The project entails a group of clinical psychologists, who are mostly young women, providing services to improve mental well-being, such as suicide prevention counselling, first aid, psychological support, distress management, and psychological crisis management.

Zindagi head Mir said the helpline gets calls mostly from adolescents and young people with low self-esteem. She said that many were vulnerable to suicide because the ongoing conflict in the region had adversely affected their mental health.

However, half of the calls received were related to heartbreak, financial distress in the family, failing marriages or failing to live up to parental expectations, she added.

A man in a stairwell looks out of a window
The stigma about mental illness and suicide often prevents people from seeking help from professionalsImage: kallejipp/Shotshop/IMAGO

An unhappy marriage 

Mir recalled how a 32-year-old woman, Maria* from south Kashmir, had shouted at her, saying no one could understand the trauma she had been going through in her married life.

Despite marrying the love of her life, Maria had been sexually and physically abused by her husband for a long time and had been driven to attempt suicide, Mir said.

"Maria was rude to us and repeatedly shouting she wanted to kill herself to get rid of the pain," Mir said. 

"We counselled her on how she can fight the trauma and remove toxicity from her relationship with her husband." 

The next day Maria came to the IMHANS for counselling and said that she had made 16 earlier suicide attempts.

"Timely advice can prevent them from attempting suicide, but unfortunately, they mostly don't get that support from their family members or friends," explained clinical psychologist Masood Maqbool.

Maqbool added that the Zindagi helpline had prevented nearly 99% of callers from attempting suicide.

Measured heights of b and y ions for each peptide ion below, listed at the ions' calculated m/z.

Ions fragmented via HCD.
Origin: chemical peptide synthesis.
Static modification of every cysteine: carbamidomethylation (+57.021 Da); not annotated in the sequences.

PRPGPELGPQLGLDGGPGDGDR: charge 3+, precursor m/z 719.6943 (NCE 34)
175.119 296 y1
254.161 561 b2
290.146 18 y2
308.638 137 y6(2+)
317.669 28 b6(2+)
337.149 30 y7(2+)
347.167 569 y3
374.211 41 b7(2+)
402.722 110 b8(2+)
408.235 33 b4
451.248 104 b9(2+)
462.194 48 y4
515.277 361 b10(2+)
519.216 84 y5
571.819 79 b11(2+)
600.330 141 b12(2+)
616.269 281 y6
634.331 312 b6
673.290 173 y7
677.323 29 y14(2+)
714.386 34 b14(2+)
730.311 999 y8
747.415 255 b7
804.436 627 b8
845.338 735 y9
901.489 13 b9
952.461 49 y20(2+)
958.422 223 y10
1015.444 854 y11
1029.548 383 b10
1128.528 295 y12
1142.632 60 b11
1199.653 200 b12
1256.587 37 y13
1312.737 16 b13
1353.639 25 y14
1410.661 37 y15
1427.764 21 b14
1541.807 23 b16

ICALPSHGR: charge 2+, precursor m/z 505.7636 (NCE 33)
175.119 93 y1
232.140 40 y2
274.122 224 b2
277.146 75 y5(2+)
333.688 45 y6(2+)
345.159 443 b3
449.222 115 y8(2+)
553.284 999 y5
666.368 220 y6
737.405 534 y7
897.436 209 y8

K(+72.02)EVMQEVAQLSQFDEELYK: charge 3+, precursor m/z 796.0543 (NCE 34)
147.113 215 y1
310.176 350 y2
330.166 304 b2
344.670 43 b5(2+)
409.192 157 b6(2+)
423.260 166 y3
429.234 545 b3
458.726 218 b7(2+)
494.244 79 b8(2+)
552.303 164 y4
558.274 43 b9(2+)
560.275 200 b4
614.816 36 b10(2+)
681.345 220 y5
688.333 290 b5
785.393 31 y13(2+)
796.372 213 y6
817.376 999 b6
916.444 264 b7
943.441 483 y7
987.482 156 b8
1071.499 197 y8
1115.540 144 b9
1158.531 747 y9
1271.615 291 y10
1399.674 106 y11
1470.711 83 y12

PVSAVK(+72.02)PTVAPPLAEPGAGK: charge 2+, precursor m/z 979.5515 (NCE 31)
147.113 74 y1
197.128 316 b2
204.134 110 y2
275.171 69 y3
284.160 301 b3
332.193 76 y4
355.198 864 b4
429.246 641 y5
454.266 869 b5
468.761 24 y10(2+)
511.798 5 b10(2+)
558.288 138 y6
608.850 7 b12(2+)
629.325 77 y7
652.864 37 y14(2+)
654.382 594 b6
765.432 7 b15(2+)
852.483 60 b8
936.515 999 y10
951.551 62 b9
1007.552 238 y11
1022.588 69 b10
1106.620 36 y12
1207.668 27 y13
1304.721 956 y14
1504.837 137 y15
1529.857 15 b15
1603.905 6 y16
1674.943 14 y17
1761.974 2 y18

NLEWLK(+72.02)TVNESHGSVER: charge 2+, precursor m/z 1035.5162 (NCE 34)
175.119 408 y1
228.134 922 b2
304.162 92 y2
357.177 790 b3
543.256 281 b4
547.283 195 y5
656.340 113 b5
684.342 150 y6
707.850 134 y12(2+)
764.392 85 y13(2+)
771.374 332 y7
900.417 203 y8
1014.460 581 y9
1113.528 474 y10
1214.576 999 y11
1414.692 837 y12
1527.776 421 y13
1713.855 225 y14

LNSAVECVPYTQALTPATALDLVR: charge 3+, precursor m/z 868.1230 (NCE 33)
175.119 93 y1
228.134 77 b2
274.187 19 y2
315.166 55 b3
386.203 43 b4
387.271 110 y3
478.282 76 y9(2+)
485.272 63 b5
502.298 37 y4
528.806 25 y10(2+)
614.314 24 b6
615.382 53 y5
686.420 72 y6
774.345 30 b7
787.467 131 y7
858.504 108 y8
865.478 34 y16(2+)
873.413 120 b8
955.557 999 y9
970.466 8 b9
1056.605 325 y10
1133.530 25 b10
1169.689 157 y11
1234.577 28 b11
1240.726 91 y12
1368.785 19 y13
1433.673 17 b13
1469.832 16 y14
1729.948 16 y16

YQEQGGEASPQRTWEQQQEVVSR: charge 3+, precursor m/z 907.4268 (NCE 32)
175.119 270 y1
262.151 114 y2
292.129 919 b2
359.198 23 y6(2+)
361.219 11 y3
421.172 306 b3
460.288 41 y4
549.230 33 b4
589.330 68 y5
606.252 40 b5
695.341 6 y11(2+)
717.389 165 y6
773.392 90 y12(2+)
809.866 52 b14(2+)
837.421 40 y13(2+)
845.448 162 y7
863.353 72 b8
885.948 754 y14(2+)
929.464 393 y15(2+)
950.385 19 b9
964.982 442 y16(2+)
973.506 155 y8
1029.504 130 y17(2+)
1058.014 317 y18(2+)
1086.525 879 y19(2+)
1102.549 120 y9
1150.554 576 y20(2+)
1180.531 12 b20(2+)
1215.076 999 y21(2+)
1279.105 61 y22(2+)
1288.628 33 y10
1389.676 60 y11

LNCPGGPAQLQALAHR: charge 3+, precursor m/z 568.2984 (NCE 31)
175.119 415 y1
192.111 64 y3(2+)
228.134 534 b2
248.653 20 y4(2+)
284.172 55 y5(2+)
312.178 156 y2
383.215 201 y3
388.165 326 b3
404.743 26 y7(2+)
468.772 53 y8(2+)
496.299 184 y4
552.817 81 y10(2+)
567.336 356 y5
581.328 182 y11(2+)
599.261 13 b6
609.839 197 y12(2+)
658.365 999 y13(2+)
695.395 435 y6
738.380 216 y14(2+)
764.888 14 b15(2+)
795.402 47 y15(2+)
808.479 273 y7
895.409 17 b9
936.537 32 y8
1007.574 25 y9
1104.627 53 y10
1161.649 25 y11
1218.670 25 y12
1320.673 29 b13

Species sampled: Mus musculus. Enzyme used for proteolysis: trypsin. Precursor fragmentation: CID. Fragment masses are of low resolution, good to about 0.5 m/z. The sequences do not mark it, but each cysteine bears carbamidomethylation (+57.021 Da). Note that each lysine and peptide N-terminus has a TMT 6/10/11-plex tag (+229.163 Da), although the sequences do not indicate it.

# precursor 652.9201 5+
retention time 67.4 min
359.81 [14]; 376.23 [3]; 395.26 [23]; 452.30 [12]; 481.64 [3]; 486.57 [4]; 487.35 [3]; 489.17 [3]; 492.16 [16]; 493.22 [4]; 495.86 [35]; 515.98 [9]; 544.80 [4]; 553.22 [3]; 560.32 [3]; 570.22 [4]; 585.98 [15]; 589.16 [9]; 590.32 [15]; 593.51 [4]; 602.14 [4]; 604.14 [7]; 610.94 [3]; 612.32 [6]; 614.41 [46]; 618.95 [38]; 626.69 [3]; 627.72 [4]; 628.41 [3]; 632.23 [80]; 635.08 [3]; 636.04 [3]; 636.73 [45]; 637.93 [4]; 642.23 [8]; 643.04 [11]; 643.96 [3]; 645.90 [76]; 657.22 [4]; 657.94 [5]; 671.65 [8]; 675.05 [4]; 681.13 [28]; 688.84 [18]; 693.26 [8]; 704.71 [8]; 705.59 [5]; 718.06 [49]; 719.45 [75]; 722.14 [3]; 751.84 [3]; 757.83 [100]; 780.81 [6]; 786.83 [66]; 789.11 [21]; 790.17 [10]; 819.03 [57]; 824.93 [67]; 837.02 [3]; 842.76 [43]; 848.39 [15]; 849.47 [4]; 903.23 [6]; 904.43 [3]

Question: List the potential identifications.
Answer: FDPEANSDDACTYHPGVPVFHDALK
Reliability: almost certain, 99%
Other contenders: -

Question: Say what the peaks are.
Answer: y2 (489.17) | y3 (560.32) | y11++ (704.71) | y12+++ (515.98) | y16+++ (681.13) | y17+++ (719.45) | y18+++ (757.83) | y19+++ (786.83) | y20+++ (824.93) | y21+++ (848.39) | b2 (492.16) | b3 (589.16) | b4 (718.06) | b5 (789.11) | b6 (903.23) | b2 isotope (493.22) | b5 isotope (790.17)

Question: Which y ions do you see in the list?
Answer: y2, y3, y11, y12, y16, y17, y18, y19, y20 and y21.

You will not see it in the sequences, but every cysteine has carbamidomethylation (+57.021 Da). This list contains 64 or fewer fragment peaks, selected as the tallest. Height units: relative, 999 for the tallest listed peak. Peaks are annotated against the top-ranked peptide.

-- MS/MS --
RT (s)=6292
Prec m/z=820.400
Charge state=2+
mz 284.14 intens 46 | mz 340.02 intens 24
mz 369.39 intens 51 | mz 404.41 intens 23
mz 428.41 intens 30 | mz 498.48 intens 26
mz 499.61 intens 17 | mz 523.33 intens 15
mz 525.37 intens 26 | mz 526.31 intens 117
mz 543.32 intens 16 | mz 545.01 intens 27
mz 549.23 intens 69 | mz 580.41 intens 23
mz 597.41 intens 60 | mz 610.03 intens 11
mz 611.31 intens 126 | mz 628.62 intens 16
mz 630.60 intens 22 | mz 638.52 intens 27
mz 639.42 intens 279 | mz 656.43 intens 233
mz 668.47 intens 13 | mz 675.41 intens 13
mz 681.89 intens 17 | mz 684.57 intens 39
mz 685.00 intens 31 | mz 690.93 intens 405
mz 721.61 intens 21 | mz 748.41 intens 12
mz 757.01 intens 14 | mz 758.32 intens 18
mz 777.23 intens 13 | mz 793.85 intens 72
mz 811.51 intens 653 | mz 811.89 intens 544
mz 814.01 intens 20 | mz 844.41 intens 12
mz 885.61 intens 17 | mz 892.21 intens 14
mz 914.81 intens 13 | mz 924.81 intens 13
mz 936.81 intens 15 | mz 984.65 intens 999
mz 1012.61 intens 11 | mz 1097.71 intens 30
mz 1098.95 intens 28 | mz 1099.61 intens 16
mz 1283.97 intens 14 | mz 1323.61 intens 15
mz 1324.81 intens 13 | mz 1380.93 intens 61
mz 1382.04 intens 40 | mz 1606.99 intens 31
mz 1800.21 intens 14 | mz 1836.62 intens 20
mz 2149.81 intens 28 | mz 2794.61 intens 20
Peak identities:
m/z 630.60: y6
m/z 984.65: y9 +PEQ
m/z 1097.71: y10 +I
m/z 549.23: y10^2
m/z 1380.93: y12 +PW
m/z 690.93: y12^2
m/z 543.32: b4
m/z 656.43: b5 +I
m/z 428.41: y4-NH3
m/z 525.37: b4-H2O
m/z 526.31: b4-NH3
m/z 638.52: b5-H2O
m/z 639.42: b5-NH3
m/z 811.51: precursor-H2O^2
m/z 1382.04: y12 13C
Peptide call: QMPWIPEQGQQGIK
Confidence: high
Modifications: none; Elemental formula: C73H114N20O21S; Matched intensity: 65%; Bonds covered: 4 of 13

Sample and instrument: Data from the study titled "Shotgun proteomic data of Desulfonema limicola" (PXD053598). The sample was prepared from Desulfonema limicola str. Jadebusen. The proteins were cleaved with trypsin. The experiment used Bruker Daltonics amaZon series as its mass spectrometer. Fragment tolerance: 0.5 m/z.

Mental health is widely misunderstood in Kashmir, which did not have a psychiatric hospital until 1989. Often relatives approach a faith healer but this can complicate the situation of people with mental health issues.

Traumatized healthcare workers 

Though the healthcare workers at Zindagi have helped to prevent many suicides, their own mental health can also be adversely affected by having to deal with suicidal callers.

Days after Ahmad's suicide attempt was thwarted, police announced that a 52-year-old man had died after jumping into the River Jhelum in Srinagar.

"My heart sank, and I started crying after hearing the news, thinking it might be Ahmad," Mir said. "We broke the protocol and retrieved his phone number from our data to call him. [...] But fortunately, it was not him."

One psychologist, who also deals with suicidal callers, told DW on condition of anonymity that often counsellors wanted to be saviors, but a fear of failure often resulted in emotional trauma.

"The situation of a person, who is about to commit suicide, would give goosebumps to anyone," he said, adding that not knowing whether they would be able to help to save somebody was very stressful for psychologists and counsellors.

He said that one important means of dealing with the emotional burden was to talk to colleagues about one's own mental health issues.

Editor's note: If you are having suicidal thoughts or are thinking about hurting yourself, please seek professional help. You can find information on where to find such help, no matter where you are in the world, at www.befrienders.org

*Starred names have been changed to protect identities. 

Edited by: Keith Walker